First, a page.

Today’s post comes from the Charleston Lake Discovery staff.
Frog lovers will not be disappointed with Charleston Lake Provincial Park. Larger frogs, such as bullfrogs, green frogs, and leopard frogs, are easily seen or heard in ponds, shorelines, wetlands, and grasslands.
But it’s a shame that another common park frog goes unnoticed and underappreciated.
It probably goes unnoticed due to its small size and the fact that breeding males only call for a short period in early spring. Their elusiveness is further intensified by the fact that they leave their breeding ponds immediately after the brief mating period and live most of their lives on the forest floor in relative silence. In fact, they are rarely found in water.
This modest, land-loving frog is appropriately called the Wood Frog and spends much of its time in the forest.
The toughest of frogs
The wood frog has a distinctive appearance, if you are lucky enough to see one, with brown or reddish-brown skin and a characteristic dark mask over the eyes. Adults measure between three and eight centimeters long.
They are very common in northeastern North America and range farther north than any North American frog. They can even be found beyond the Arctic Circle, quite surprising for a cold-blooded animal!
What it lacks in size and sound volume, it surely makes up for in tenacity and ingenuity. Few animals are able to perform the wood frog’s fabulous survival feats, such as resisting internal frostbite, hypothermia, and diabetes-like conditions, and then seemingly coming back to life.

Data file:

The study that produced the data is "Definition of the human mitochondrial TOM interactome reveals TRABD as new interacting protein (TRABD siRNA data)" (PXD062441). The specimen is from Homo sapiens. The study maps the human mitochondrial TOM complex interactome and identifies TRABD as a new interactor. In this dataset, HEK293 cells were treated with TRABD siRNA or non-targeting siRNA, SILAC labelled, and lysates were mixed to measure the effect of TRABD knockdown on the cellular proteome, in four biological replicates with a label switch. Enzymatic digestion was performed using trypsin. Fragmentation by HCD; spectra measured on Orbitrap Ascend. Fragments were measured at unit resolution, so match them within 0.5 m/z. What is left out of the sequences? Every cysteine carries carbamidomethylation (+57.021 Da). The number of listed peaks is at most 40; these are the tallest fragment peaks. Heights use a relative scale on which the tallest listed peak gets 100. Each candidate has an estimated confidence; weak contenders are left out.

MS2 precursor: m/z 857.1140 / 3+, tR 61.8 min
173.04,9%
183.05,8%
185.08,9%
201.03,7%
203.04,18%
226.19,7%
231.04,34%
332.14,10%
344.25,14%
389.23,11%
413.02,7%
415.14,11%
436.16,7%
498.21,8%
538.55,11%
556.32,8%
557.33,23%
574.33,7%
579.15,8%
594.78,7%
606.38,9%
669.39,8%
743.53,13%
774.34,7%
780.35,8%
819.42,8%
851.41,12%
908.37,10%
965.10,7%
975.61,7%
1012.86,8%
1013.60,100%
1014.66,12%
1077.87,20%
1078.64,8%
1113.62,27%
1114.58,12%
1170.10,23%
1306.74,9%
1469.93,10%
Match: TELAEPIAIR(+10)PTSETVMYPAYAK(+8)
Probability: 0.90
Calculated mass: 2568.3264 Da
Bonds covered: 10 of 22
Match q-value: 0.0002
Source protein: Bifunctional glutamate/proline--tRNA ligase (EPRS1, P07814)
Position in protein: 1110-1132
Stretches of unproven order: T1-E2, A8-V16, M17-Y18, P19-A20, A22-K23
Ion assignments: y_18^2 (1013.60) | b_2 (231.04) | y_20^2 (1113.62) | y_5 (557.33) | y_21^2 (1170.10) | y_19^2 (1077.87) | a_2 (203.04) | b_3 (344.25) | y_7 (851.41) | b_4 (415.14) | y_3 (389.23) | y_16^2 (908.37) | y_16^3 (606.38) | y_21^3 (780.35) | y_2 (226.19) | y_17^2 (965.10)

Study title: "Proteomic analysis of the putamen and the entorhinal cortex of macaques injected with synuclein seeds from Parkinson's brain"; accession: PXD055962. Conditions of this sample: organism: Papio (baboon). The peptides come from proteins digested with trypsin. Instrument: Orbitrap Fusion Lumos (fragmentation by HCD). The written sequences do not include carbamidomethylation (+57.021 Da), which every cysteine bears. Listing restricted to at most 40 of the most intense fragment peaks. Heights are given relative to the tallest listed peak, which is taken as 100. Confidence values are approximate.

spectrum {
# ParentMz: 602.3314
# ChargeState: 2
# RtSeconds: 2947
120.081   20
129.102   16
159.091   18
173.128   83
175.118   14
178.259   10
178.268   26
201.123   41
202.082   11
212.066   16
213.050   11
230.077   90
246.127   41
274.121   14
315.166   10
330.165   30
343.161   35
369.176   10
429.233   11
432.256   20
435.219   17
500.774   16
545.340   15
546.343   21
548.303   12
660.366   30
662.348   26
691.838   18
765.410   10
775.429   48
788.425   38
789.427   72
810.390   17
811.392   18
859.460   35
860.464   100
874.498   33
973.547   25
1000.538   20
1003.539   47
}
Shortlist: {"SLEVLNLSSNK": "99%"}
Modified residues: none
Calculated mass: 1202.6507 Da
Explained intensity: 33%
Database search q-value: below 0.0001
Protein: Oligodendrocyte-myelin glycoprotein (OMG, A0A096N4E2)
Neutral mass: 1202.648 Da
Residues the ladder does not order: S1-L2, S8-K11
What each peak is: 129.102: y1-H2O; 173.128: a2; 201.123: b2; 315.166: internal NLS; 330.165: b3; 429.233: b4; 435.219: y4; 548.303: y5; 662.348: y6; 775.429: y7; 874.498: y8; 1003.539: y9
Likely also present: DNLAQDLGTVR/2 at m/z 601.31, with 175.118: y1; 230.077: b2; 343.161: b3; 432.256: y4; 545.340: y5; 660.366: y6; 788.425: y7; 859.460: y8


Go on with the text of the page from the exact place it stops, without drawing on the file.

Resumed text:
We consider this amazing amphibian as an unsung hero and that is why we would like to show the wonders of this “wonder frog”.
without wasting time
Let’s start in early spring, when this frog is one of the first amphibians off the starting blocks.
After overwintering on land, hibernating under leaves on the forest floor, they immediately head to their preferred breeding ponds in the forest with the first warm (5°C) spring rains.
They may even begin breeding while there is still some snow on the ground and ice on the edges of their breeding ponds.
To hear a wood frog’s call (which sounds a bit like a duck’s quack), you need to listen closely in late March or early April.
Wood frogs are “explosive breeders” and compete in a reproductive race against time. They breed in temporary shallow ponds in the forest (free of predatory fish) that will dry out in the summer. Therefore, they need to breed early to allow their eggs and then tadpoles to develop before their pools dry out.
Therefore, the mating period is very short.
The annual meeting
These frogs migrate a lot, and the entire population of the area will travel at night, with most arriving on a particular night (although nearby pools may have slightly different hours).
It has been recorded that up to 4,000 people flock to a single pool in a three-hour period.
Once in the breeding ponds, many males begin singing (an energy-consuming activity in itself) and have wrestling matches between competitors, fighting for position to breed with females that enter the ponds. This is a remarkable feat considering that wood frogs have not eaten for about eight months and still do not feed until after the breeding period.
A single female can lay 500 to 3000+ eggs. Surprisingly, females have the uncanny ability to avoid laying their eggs in ponds that have fish (which could easily decimate the eggs and emerging tadpoles).